Having multiple sclerosis (MS) is like riding a perpetual roller coaster. You never know what to expect, but there’s still a lot of living to do.
Written by Ann Pietrangelo
“In July of 2003, within a span of just a few weeks, I was transformed from a healthy, productive woman into one who could barely walk without assistance. For six long months, I rode a maddening roller coaster, my body betraying me one limb at a time. Healthy one day, invalid the next. In 2004, after a seemingly endless round of tests, I learned I had MS.
“It may sound strange, but the pronouncement came as something of a relief. My beast now had a name. MS is a disease of the central nervous system. Simply put, it randomly shorts out your nerves. It’s hard to walk if you can’t feel your legs. It shows itself in ways unique to each individual who has it. No two stories are alike. Some have incredibly mild cases; others find themselves partially, even completely disabled. MS strikes healthy adults in the prime of life, often robbing them of their independence.”
I wrote that in 2005. Back then, I could not have foreseen just how vibrant and healthy I would feel today. I’ve been living with MS for more than a decade now, and what a whirlwind decade it has been. Progressive forms of MS cause a steady worsening of neurological symptoms. Relapsing-remitting MS, the kind I have, causes periods of disease activity that are followed by remissions in which symptoms improve or disappear. After seven years of more relapses than remissions, this unpredictable disease miraculously eased up. Enough so that I could dance at a wedding and skip like a fourth-grader. Enough so I could fold up my cane and put it in the closet.
Unfortunately, my new strength was tested by a diagnosis of triple-negative breast cancer. I hadn’t seen that one coming, that’s for sure. So there was some surgery, 16 rounds of chemotherapy, and 30 radiation treatments to contend with. You do what you have to do. Now, about that MS…I don’t know the secret formula that keeps it at bay. I leave the medical aspects of the disease to the physicians and nurses and researchers.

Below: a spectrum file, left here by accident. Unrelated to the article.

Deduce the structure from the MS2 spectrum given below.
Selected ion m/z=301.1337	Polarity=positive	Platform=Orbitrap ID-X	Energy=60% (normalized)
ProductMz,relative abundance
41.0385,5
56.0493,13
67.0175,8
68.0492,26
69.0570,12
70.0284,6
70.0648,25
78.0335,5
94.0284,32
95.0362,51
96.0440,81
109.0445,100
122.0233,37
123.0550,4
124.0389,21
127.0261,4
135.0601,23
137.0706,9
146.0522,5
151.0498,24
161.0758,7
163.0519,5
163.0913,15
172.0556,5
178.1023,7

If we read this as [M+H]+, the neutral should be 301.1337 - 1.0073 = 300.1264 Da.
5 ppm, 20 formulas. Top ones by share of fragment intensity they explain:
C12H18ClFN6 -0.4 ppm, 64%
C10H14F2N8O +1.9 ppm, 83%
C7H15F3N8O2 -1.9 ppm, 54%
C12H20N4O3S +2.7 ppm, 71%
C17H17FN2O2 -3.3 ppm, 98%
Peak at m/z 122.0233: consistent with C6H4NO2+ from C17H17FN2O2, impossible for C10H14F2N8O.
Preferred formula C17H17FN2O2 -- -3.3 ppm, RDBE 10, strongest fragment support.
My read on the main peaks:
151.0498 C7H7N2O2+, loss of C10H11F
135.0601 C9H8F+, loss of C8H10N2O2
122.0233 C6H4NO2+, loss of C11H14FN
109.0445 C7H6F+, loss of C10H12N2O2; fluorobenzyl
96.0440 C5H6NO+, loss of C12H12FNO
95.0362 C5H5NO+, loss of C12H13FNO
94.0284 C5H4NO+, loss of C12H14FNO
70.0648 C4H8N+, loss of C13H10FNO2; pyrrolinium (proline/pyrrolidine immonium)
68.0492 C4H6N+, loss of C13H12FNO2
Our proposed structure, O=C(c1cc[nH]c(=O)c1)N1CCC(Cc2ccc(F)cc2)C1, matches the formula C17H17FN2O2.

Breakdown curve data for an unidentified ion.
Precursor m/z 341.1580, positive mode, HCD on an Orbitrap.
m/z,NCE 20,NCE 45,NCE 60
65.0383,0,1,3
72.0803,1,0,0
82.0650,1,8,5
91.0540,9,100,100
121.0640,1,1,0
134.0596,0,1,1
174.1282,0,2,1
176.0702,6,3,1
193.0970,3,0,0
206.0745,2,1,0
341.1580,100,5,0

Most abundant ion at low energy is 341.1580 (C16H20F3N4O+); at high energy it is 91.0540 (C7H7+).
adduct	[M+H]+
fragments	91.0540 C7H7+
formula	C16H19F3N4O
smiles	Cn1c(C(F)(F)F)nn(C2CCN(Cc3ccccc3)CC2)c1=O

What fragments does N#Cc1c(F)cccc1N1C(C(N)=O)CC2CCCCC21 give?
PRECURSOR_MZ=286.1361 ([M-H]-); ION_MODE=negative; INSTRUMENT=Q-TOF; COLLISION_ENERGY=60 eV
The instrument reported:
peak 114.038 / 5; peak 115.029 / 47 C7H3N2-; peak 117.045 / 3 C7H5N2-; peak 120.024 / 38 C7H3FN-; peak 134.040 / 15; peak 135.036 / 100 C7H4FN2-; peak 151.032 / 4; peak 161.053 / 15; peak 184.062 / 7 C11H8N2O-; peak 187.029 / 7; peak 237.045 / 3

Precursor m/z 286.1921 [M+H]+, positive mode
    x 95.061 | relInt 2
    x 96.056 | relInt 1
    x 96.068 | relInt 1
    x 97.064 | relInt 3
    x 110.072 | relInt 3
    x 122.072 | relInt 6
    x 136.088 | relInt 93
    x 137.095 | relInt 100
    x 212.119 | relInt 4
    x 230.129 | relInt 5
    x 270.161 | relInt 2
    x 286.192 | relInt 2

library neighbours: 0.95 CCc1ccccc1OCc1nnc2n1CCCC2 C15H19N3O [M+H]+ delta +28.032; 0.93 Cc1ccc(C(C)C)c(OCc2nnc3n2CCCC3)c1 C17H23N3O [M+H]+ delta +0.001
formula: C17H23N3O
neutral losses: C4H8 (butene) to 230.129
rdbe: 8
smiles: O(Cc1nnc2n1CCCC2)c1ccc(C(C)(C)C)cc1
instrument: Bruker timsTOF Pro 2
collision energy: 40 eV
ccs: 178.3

What I do know is what it feels like to have your body betray you, to stop doing the things you tell it to do, to not know from one day to the next what your abilities and disabilities will be. I know what it’s like to worry about health insurance and to feel lost in a maze of medical confusion, but it’s important not to get stuck in the mud. Life marches on and we best march along with it.
One might look at all this and think I’m a fairly unlucky person, but I swear I’m luckier than most. I am, as far as anyone knows, cancer-free, and my MS is currently mild and manageable. Despite two life-altering diseases, I’m still going strong. How long we get to be here is unknown, so I figure it’s a good idea to LIVE while we are here and give back when we can.
That’s why I’m a Multiple Sclerosis Foundation (MSF) ambassador. The MSF is a service-based, nonprofit organization dedicated to helping people with MS maintain their health and well-being, and I’m thrilled to be on their team. My MS is not your MS or her MS or his MS, because it truly is that different for each of us. But we no doubt share some common symptoms and experiences.
Yes, it’s been a ten-year roller coaster ride, but the ride has been a lot smoother lately, and for that I’m grateful. My seat belt is still securely fastened, but I’ve got a lot of living to do. As long as the ride is smooth, I’m making the most of it. I’m eager to lend my time and support to the MSF and to the people who need it. To learn more about MS or about the MSF visit www.msfocus.org.
photo copyright: WebCamp One, LLC